“Logic”, as used herein, includes but is not limited to hardware, firmware, software in execution on a machine, and/or combinations of each to perform a function(s) or an action(s), and/or to cause a function or action from another logic, method, and/or system. Logic may include a software controlled microprocessor, a discrete logic (e.g., ASIC), an analog circuit, a digital circuit, a programmed logic device, a memory device containing instructions, and so on. Logic may include one or more gates, combinations of gates, or other circuit components. Where multiple logical logics are described, it may be possible to incorporate the multiple logical logics into one physical logic. Similarly, where a single logical logic is described, it may be possible to distribute that single logical logic between multiple physical logics.

DETAILED DESCRIPTION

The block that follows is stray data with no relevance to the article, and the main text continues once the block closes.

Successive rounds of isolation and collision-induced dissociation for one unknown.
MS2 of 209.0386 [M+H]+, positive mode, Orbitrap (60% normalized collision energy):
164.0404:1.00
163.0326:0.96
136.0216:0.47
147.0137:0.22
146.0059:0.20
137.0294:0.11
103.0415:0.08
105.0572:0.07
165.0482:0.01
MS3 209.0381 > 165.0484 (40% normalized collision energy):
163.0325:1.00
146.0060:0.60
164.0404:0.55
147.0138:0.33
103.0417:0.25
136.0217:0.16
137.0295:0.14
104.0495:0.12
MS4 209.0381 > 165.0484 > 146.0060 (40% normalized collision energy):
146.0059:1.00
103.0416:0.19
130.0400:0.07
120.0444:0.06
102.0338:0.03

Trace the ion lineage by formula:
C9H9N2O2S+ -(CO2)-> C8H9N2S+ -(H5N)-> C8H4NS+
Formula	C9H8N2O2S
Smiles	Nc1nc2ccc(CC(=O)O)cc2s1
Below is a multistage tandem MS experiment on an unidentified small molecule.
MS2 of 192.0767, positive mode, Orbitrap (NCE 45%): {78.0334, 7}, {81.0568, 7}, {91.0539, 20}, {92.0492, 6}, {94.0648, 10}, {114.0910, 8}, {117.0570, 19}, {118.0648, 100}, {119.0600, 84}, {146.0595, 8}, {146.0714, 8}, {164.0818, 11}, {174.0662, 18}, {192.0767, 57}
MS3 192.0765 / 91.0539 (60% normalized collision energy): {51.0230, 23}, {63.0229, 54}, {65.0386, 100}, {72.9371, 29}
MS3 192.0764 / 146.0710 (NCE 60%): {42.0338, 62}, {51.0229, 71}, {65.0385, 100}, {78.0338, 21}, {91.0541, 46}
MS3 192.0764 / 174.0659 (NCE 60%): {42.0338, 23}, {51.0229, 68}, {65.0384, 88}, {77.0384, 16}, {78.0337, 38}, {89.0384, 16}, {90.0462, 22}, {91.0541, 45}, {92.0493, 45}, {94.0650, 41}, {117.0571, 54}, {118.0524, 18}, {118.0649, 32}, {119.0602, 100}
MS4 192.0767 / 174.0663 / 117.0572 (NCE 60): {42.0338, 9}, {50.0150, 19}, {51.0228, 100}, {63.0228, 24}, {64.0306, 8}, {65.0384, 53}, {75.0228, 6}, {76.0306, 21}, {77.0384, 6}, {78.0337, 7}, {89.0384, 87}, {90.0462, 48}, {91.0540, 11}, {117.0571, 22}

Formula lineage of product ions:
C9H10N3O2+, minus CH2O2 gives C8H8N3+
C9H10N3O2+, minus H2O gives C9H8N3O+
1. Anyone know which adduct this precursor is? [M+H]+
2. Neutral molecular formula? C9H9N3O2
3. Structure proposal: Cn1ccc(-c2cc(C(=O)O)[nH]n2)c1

Example apparatus and methods facilitate saving power by providing mirroring write data to a non-volatile memory while a mirroring drive is in a powered-down state. One embodiment includes an apparatus. The apparatus includes control logic. The control logic is configured to be operatively coupled to a non-volatile memory and to a plurality of drives organized in a mirroring configuration. Being operatively coupled includes being able to send and/or receive electrical signals including data and control signals. The mirroring configuration includes a primary drive and a secondary drive. The control logic functions to selectively provide mirroring write data intended to be written to the secondary drive to the non-volatile memory when the secondary drive is in a powered-down state. This facilitates keeping the secondary drive in a powered-down state, which in turn facilitates saving power. Data can be written to the secondary drive when it enters a powered-up state. In one embodiment, the write may include a write operation that requests certain data to be written to a designated location.